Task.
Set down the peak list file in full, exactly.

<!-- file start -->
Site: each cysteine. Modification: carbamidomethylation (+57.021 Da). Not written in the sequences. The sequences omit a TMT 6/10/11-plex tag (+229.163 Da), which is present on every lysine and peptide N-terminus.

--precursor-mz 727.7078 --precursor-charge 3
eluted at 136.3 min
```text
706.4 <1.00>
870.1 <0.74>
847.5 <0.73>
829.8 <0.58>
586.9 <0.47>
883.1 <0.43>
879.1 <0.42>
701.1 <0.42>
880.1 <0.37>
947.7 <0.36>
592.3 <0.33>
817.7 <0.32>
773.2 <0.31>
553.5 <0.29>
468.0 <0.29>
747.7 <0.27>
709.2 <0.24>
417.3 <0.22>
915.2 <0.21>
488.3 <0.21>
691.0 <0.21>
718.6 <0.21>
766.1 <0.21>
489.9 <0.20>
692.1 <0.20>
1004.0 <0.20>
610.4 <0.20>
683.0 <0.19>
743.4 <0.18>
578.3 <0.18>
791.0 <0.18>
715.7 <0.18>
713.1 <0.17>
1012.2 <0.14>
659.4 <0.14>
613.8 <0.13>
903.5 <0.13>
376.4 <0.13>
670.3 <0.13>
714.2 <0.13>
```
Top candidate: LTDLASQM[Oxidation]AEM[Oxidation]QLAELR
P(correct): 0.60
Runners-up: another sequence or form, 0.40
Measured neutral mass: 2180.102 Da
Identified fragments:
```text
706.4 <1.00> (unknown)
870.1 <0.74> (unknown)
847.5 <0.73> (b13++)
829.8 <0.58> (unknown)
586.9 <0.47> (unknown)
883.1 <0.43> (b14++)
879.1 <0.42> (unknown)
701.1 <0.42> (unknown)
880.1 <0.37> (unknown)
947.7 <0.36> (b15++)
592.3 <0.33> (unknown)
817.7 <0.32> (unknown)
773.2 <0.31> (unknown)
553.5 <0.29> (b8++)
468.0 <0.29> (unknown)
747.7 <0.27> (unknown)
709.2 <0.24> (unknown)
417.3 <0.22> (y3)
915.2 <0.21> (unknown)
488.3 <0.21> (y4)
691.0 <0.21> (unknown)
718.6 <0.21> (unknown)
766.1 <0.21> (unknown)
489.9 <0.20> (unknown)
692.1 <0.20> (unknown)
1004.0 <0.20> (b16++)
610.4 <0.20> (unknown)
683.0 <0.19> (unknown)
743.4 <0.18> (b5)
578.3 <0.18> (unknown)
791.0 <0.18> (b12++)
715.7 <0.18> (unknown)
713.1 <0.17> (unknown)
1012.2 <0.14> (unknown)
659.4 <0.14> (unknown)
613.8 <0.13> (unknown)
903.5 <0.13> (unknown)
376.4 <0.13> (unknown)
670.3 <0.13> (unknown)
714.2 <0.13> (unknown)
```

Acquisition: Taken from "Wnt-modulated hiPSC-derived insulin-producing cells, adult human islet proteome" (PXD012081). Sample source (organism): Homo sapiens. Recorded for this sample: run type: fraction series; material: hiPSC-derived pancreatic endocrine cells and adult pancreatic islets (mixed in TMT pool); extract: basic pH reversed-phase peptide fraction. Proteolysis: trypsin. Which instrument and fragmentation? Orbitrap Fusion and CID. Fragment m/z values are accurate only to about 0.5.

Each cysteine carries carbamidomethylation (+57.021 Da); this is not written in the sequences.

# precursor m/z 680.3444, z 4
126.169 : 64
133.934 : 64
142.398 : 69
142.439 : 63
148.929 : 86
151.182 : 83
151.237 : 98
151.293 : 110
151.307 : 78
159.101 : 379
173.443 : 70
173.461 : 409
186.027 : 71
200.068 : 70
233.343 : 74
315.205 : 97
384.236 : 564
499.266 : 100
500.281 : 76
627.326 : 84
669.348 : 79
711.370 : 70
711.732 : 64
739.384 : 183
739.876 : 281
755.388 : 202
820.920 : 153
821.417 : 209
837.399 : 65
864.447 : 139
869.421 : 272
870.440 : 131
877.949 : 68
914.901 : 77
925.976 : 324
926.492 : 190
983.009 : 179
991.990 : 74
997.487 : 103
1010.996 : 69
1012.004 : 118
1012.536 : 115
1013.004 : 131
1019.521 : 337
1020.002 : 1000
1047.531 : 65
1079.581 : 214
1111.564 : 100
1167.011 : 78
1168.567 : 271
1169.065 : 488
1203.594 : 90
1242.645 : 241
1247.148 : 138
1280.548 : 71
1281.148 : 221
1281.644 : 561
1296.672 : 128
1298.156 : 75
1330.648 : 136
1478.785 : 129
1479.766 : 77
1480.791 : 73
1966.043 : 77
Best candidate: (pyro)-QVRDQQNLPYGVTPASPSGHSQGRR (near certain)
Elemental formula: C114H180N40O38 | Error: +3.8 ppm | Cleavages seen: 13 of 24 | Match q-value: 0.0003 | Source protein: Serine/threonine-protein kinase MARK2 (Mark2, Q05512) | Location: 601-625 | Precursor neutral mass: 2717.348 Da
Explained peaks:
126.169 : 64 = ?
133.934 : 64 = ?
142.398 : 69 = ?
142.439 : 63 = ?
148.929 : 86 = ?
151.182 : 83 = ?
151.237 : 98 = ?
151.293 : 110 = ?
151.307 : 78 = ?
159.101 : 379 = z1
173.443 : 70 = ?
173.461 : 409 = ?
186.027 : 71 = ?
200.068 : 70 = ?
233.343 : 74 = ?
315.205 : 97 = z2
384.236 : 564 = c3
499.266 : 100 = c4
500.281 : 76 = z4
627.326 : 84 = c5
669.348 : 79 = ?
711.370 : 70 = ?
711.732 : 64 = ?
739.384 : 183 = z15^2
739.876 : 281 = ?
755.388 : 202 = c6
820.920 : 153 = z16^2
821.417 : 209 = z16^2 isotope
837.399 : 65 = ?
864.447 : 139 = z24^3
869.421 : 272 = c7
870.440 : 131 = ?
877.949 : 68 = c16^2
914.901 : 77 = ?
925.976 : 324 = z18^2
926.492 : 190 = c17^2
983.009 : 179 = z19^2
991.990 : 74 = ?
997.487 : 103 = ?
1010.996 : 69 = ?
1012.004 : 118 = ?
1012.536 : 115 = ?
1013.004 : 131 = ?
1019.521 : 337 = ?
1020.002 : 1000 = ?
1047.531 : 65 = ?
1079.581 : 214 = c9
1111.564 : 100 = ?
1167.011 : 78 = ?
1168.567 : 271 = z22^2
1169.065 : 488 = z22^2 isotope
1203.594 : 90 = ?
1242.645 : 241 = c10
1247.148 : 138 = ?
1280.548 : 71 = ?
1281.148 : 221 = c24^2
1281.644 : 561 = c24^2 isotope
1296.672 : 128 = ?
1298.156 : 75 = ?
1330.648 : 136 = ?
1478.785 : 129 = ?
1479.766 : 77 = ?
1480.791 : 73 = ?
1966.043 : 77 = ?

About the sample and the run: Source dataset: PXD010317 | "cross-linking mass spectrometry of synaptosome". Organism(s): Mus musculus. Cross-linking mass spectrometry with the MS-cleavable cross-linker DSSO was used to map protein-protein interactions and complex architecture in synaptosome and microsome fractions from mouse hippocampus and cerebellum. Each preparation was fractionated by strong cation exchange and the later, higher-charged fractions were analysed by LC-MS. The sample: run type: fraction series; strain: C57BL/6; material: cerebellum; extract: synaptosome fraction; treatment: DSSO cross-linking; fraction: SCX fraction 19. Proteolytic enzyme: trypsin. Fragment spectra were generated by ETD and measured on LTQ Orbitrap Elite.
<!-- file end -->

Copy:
Site: each cysteine. Modification: carbamidomethylation (+57.021 Da). Not written in the sequences. The sequences omit a TMT 6/10/11-plex tag (+229.163 Da), which is present on every lysine and peptide N-terminus.

--precursor-mz 727.7078 --precursor-charge 3
eluted at 136.3 min
```text
706.4 <1.00>
870.1 <0.74>
847.5 <0.73>
829.8 <0.58>
586.9 <0.47>
883.1 <0.43>
879.1 <0.42>
701.1 <0.42>
880.1 <0.37>
947.7 <0.36>
592.3 <0.33>
817.7 <0.32>
773.2 <0.31>
553.5 <0.29>
468.0 <0.29>
747.7 <0.27>
709.2 <0.24>
417.3 <0.22>
915.2 <0.21>
488.3 <0.21>
691.0 <0.21>
718.6 <0.21>
766.1 <0.21>
489.9 <0.20>
692.1 <0.20>
1004.0 <0.20>
610.4 <0.20>
683.0 <0.19>
743.4 <0.18>
578.3 <0.18>
791.0 <0.18>
715.7 <0.18>
713.1 <0.17>
1012.2 <0.14>
659.4 <0.14>
613.8 <0.13>
903.5 <0.13>
376.4 <0.13>
670.3 <0.13>
714.2 <0.13>
```
Top candidate: LTDLASQM[Oxidation]AEM[Oxidation]QLAELR
P(correct): 0.60
Runners-up: another sequence or form, 0.40
Measured neutral mass: 2180.102 Da
Identified fragments:
```text
706.4 <1.00> (unknown)
870.1 <0.74> (unknown)
847.5 <0.73> (b13++)
829.8 <0.58> (unknown)
586.9 <0.47> (unknown)
883.1 <0.43> (b14++)
879.1 <0.42> (unknown)
701.1 <0.42> (unknown)
880.1 <0.37> (unknown)
947.7 <0.36> (b15++)
592.3 <0.33> (unknown)
817.7 <0.32> (unknown)
773.2 <0.31> (unknown)
553.5 <0.29> (b8++)
468.0 <0.29> (unknown)
747.7 <0.27> (unknown)
709.2 <0.24> (unknown)
417.3 <0.22> (y3)
915.2 <0.21> (unknown)
488.3 <0.21> (y4)
691.0 <0.21> (unknown)
718.6 <0.21> (unknown)
766.1 <0.21> (unknown)
489.9 <0.20> (unknown)
692.1 <0.20> (unknown)
1004.0 <0.20> (b16++)
610.4 <0.20> (unknown)
683.0 <0.19> (unknown)
743.4 <0.18> (b5)
578.3 <0.18> (unknown)
791.0 <0.18> (b12++)
715.7 <0.18> (unknown)
713.1 <0.17> (unknown)
1012.2 <0.14> (unknown)
659.4 <0.14> (unknown)
613.8 <0.13> (unknown)
903.5 <0.13> (unknown)
376.4 <0.13> (unknown)
670.3 <0.13> (unknown)
714.2 <0.13> (unknown)
```

Acquisition: Taken from "Wnt-modulated hiPSC-derived insulin-producing cells, adult human islet proteome" (PXD012081). Sample source (organism): Homo sapiens. Recorded for this sample: run type: fraction series; material: hiPSC-derived pancreatic endocrine cells and adult pancreatic islets (mixed in TMT pool); extract: basic pH reversed-phase peptide fraction. Proteolysis: trypsin. Which instrument and fragmentation? Orbitrap Fusion and CID. Fragment m/z values are accurate only to about 0.5.

Each cysteine carries carbamidomethylation (+57.021 Da); this is not written in the sequences.

# precursor m/z 680.3444, z 4
126.169 : 64
133.934 : 64
142.398 : 69
142.439 : 63
148.929 : 86
151.182 : 83
151.237 : 98
151.293 : 110
151.307 : 78
159.101 : 379
173.443 : 70
173.461 : 409
186.027 : 71
200.068 : 70
233.343 : 74
315.205 : 97
384.236 : 564
499.266 : 100
500.281 : 76
627.326 : 84
669.348 : 79
711.370 : 70
711.732 : 64
739.384 : 183
739.876 : 281
755.388 : 202
820.920 : 153
821.417 : 209
837.399 : 65
864.447 : 139
869.421 : 272
870.440 : 131
877.949 : 68
914.901 : 77
925.976 : 324
926.492 : 190
983.009 : 179
991.990 : 74
997.487 : 103
1010.996 : 69
1012.004 : 118
1012.536 : 115
1013.004 : 131
1019.521 : 337
1020.002 : 1000
1047.531 : 65
1079.581 : 214
1111.564 : 100
1167.011 : 78
1168.567 : 271
1169.065 : 488
1203.594 : 90
1242.645 : 241
1247.148 : 138
1280.548 : 71
1281.148 : 221
1281.644 : 561
1296.672 : 128
1298.156 : 75
1330.648 : 136
1478.785 : 129
1479.766 : 77
1480.791 : 73
1966.043 : 77
Best candidate: (pyro)-QVRDQQNLPYGVTPASPSGHSQGRR (near certain)
Elemental formula: C114H180N40O38 | Error: +3.8 ppm | Cleavages seen: 13 of 24 | Match q-value: 0.0003 | Source protein: Serine/threonine-protein kinase MARK2 (Mark2, Q05512) | Location: 601-625 | Precursor neutral mass: 2717.348 Da
Explained peaks:
126.169 : 64 = ?
133.934 : 64 = ?
142.398 : 69 = ?
142.439 : 63 = ?
148.929 : 86 = ?
151.182 : 83 = ?
151.237 : 98 = ?
151.293 : 110 = ?
151.307 : 78 = ?
159.101 : 379 = z1
173.443 : 70 = ?
173.461 : 409 = ?
186.027 : 71 = ?
200.068 : 70 = ?
233.343 : 74 = ?
315.205 : 97 = z2
384.236 : 564 = c3
499.266 : 100 = c4
500.281 : 76 = z4
627.326 : 84 = c5
669.348 : 79 = ?
711.370 : 70 = ?
711.732 : 64 = ?
739.384 : 183 = z15^2
739.876 : 281 = ?
755.388 : 202 = c6
820.920 : 153 = z16^2
821.417 : 209 = z16^2 isotope
837.399 : 65 = ?
864.447 : 139 = z24^3
869.421 : 272 = c7
870.440 : 131 = ?
877.949 : 68 = c16^2
914.901 : 77 = ?
925.976 : 324 = z18^2
926.492 : 190 = c17^2
983.009 : 179 = z19^2
991.990 : 74 = ?
997.487 : 103 = ?
1010.996 : 69 = ?
1012.004 : 118 = ?
1012.536 : 115 = ?
1013.004 : 131 = ?
1019.521 : 337 = ?
1020.002 : 1000 = ?
1047.531 : 65 = ?
1079.581 : 214 = c9
1111.564 : 100 = ?
1167.011 : 78 = ?
1168.567 : 271 = z22^2
1169.065 : 488 = z22^2 isotope
1203.594 : 90 = ?
1242.645 : 241 = c10
1247.148 : 138 = ?
1280.548 : 71 = ?
1281.148 : 221 = c24^2
1281.644 : 561 = c24^2 isotope
1296.672 : 128 = ?
1298.156 : 75 = ?
1330.648 : 136 = ?
1478.785 : 129 = ?
1479.766 : 77 = ?
1480.791 : 73 = ?
1966.043 : 77 = ?

About the sample and the run: Source dataset: PXD010317 | "cross-linking mass spectrometry of synaptosome". Organism(s): Mus musculus. Cross-linking mass spectrometry with the MS-cleavable cross-linker DSSO was used to map protein-protein interactions and complex architecture in synaptosome and microsome fractions from mouse hippocampus and cerebellum. Each preparation was fractionated by strong cation exchange and the later, higher-charged fractions were analysed by LC-MS. The sample: run type: fraction series; strain: C57BL/6; material: cerebellum; extract: synaptosome fraction; treatment: DSSO cross-linking; fraction: SCX fraction 19. Proteolytic enzyme: trypsin. Fragment spectra were generated by ETD and measured on LTQ Orbitrap Elite.